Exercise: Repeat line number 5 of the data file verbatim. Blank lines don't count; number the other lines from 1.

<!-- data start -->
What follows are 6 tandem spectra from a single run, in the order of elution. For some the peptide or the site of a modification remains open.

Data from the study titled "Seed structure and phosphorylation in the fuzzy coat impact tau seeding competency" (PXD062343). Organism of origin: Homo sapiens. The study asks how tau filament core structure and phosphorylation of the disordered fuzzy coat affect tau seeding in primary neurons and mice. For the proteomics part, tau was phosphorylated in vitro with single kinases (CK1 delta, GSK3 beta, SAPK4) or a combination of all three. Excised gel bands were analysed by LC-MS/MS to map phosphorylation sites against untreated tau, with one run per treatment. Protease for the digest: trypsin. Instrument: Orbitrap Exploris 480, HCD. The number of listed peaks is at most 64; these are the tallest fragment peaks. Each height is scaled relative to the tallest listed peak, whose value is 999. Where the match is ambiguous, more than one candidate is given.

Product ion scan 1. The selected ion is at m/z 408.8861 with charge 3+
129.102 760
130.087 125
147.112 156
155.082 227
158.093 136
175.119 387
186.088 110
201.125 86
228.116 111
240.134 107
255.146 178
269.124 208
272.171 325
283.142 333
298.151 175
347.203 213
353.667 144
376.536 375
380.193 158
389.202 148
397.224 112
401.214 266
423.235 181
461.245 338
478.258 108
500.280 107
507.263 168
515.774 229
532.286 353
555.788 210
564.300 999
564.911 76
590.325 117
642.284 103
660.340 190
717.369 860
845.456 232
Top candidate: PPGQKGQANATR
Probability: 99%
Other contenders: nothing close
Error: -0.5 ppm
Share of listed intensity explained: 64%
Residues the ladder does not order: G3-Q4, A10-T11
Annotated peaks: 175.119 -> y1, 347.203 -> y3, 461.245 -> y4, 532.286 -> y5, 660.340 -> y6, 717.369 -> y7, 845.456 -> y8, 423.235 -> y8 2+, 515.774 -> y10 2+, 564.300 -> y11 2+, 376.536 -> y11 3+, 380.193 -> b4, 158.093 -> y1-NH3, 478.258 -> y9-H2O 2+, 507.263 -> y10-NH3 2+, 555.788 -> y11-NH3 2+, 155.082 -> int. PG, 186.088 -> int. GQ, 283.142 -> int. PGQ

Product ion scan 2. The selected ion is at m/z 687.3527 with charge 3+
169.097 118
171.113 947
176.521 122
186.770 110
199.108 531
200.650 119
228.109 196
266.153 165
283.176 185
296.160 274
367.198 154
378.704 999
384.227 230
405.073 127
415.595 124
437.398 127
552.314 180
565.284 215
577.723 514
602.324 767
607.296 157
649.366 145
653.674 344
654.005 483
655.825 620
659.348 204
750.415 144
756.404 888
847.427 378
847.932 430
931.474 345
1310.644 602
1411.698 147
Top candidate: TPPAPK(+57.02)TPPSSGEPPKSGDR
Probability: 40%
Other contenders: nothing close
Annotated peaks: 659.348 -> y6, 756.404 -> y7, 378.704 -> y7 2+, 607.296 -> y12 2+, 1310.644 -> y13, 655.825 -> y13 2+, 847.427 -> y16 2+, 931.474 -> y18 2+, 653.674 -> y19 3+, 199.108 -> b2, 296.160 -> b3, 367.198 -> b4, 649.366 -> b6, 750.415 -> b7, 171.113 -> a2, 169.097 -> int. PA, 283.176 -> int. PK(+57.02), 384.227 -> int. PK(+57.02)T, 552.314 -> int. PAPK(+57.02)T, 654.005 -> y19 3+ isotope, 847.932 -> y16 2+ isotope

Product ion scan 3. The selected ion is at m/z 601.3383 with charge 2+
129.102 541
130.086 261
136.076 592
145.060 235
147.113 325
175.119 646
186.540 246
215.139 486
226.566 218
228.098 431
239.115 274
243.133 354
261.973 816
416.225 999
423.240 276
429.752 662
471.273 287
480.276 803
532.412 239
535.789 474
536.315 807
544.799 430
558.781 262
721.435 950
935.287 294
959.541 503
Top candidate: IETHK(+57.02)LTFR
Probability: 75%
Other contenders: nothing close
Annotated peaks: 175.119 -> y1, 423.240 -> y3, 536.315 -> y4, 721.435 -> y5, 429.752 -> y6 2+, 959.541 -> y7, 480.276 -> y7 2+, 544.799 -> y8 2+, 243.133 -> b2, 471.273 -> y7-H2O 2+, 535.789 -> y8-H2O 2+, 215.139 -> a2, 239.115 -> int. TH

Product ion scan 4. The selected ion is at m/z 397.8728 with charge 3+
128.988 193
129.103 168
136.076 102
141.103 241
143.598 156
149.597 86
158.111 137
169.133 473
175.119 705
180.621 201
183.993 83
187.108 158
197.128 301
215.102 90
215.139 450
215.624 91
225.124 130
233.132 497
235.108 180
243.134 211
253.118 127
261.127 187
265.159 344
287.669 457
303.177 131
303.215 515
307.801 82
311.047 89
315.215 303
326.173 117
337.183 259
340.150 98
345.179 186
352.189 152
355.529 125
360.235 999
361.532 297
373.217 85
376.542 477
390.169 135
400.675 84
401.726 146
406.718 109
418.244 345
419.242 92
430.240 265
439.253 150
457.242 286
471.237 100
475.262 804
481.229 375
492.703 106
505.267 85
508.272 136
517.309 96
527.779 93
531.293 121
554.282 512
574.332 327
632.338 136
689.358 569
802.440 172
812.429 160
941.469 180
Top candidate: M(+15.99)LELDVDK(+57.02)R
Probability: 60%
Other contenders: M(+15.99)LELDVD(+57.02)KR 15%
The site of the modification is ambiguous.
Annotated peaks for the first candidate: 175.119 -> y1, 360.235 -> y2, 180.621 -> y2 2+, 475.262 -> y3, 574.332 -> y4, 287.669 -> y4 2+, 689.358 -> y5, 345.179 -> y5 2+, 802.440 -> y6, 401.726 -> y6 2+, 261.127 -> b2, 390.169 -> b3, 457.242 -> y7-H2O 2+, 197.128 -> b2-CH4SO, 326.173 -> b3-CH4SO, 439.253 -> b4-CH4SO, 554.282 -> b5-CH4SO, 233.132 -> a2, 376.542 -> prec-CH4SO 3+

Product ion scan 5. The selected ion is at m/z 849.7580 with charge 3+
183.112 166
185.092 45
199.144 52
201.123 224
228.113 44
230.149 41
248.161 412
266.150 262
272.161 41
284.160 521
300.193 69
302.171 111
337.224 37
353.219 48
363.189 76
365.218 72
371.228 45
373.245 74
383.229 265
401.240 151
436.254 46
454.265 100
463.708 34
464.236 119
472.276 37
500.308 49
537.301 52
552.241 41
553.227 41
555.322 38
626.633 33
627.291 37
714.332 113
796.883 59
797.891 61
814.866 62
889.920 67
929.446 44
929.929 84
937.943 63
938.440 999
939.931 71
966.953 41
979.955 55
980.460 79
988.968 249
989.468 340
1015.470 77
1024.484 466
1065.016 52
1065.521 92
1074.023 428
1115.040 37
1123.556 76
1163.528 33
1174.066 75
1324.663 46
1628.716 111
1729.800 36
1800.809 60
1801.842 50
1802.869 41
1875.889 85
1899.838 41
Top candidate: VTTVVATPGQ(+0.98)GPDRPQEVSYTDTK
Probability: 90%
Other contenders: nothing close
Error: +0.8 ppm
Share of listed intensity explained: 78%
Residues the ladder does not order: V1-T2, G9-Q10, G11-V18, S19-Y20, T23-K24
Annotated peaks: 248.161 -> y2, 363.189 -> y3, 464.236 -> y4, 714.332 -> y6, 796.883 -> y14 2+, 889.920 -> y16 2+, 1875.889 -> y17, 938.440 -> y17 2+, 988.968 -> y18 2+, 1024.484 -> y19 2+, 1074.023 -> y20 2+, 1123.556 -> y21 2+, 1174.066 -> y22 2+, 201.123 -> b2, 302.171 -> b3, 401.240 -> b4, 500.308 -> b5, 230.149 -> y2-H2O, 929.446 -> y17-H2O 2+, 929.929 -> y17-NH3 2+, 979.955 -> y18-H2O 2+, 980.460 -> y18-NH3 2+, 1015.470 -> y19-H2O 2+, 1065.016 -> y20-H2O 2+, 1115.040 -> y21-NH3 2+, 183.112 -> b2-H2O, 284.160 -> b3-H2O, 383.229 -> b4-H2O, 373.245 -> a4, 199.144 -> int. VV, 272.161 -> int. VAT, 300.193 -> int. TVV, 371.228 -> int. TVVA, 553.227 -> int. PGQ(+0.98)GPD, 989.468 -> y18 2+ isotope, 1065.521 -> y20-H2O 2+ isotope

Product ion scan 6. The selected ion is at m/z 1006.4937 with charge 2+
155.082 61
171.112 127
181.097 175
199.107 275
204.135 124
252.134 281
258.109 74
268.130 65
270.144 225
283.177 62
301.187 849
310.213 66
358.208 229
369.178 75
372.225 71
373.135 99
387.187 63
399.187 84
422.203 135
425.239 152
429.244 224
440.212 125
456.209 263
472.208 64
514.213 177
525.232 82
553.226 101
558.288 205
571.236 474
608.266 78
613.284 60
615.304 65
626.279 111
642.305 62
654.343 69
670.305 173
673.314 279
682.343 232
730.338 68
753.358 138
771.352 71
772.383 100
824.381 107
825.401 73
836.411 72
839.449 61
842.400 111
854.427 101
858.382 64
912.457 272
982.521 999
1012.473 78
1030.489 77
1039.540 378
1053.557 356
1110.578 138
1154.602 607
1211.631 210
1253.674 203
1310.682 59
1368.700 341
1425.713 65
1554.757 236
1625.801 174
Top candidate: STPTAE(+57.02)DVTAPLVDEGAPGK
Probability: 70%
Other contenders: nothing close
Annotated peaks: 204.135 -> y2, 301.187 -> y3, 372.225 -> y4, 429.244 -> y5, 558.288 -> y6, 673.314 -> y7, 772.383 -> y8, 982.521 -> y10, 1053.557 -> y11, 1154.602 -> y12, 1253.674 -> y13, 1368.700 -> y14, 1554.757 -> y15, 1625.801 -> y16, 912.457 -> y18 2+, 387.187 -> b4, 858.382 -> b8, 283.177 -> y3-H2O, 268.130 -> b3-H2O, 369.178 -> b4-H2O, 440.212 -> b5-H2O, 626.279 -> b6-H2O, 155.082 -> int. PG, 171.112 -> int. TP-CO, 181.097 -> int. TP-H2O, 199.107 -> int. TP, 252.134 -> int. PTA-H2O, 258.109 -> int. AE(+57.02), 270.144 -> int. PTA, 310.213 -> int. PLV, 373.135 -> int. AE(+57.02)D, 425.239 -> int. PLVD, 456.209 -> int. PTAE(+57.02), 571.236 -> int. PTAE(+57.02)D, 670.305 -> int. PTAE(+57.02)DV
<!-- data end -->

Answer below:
130.087 125